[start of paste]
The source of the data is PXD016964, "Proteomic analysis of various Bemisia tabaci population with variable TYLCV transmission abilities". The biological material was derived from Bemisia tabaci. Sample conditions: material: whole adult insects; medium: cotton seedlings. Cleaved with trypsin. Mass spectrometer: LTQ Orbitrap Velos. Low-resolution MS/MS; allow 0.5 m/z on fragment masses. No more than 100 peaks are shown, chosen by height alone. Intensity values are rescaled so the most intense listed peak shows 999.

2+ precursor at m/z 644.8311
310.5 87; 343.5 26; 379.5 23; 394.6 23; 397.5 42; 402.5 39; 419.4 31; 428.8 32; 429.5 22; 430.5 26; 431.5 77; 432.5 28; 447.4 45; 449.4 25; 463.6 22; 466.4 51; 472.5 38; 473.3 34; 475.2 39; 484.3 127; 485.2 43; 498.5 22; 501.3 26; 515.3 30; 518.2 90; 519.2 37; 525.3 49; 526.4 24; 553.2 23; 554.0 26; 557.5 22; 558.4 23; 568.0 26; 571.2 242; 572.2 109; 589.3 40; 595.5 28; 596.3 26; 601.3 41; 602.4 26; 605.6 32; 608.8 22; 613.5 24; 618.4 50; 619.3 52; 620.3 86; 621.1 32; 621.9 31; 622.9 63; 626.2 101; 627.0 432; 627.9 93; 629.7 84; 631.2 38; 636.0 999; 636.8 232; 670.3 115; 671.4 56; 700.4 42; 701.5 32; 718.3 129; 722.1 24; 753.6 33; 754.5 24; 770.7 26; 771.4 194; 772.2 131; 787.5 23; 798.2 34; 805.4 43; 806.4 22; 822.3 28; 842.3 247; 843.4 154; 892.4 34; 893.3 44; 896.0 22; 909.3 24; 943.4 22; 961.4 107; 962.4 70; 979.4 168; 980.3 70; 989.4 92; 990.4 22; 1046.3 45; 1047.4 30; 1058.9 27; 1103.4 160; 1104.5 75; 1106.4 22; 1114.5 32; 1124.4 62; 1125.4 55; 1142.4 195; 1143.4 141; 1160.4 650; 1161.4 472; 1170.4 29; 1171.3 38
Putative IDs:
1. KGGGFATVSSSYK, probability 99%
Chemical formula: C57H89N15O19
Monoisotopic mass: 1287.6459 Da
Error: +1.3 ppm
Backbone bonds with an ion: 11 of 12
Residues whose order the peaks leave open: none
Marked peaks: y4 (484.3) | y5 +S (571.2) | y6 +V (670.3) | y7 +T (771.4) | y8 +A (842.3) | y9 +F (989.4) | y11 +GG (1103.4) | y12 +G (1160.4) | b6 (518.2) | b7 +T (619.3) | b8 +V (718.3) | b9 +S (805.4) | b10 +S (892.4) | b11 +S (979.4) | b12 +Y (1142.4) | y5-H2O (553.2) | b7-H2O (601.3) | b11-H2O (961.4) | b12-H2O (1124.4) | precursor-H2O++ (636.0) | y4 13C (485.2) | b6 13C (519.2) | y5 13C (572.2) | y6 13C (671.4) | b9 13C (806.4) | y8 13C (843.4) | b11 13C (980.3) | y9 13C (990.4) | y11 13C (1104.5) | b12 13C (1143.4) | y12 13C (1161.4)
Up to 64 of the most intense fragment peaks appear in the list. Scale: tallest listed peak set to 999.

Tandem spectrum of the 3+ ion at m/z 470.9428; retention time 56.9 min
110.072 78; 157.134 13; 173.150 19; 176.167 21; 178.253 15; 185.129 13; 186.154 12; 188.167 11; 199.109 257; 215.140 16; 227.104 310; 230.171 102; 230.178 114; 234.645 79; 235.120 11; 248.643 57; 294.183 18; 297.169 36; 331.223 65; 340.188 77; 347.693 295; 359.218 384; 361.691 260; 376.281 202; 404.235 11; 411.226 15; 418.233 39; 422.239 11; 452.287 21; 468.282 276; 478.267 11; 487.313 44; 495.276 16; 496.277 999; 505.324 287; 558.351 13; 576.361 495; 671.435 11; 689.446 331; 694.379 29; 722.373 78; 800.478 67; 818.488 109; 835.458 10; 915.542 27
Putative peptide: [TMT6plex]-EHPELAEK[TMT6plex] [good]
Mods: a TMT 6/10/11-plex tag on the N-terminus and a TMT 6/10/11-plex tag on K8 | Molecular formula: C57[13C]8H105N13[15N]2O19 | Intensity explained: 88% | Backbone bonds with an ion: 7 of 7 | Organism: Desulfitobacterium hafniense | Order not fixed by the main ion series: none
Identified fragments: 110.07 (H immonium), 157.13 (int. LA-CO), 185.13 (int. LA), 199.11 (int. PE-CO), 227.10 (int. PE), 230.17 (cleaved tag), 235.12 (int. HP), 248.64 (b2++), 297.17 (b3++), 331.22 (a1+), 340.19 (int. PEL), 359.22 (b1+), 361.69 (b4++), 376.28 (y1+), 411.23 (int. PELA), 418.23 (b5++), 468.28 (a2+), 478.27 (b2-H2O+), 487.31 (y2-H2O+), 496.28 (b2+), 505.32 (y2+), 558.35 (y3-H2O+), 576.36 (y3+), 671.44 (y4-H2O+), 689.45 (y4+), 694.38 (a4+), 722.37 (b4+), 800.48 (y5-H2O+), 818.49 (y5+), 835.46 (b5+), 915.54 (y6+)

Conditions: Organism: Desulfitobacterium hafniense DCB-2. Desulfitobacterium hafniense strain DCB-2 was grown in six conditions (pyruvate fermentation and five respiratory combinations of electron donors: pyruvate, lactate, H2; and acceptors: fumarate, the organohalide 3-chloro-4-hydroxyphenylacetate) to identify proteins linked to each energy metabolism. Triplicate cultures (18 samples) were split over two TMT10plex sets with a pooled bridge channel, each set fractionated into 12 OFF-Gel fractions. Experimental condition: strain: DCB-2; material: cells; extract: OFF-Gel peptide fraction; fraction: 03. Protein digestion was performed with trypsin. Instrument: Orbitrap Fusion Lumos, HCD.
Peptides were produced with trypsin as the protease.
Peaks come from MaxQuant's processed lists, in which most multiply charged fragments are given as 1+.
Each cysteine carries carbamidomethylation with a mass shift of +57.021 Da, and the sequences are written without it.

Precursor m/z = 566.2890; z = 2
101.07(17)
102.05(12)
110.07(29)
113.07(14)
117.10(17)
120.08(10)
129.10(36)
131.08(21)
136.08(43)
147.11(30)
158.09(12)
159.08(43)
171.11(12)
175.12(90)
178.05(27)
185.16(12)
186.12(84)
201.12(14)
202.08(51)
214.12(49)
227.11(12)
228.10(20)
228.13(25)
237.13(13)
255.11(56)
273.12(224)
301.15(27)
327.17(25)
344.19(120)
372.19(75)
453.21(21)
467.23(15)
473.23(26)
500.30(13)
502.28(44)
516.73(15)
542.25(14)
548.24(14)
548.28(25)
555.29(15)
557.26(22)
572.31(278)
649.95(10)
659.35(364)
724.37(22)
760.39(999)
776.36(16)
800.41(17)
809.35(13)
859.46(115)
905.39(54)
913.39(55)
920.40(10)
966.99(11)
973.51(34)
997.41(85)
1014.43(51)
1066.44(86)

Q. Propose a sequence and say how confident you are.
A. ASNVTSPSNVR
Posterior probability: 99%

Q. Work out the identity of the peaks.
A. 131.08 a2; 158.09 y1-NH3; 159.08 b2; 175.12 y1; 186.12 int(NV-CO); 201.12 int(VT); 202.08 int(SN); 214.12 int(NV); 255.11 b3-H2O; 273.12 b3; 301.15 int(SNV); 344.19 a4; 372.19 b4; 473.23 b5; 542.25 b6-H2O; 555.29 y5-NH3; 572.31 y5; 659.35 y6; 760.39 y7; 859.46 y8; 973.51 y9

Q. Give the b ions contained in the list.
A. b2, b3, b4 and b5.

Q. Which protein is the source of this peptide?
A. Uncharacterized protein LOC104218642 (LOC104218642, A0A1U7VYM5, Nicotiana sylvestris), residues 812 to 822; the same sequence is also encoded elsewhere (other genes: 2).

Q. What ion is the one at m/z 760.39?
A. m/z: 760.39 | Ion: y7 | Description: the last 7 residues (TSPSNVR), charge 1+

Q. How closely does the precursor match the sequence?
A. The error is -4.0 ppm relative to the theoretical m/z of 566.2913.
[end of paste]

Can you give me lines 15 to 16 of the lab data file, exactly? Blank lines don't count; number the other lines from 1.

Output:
Putative peptide: [TMT6plex]-EHPELAEK[TMT6plex] [good]
Mods: a TMT 6/10/11-plex tag on the N-terminus and a TMT 6/10/11-plex tag on K8 | Molecular formula: C57[13C]8H105N13[15N]2O19 | Intensity explained: 88% | Backbone bonds with an ion: 7 of 7 | Organism: Desulfitobacterium hafniense | Order not fixed by the main ion series: none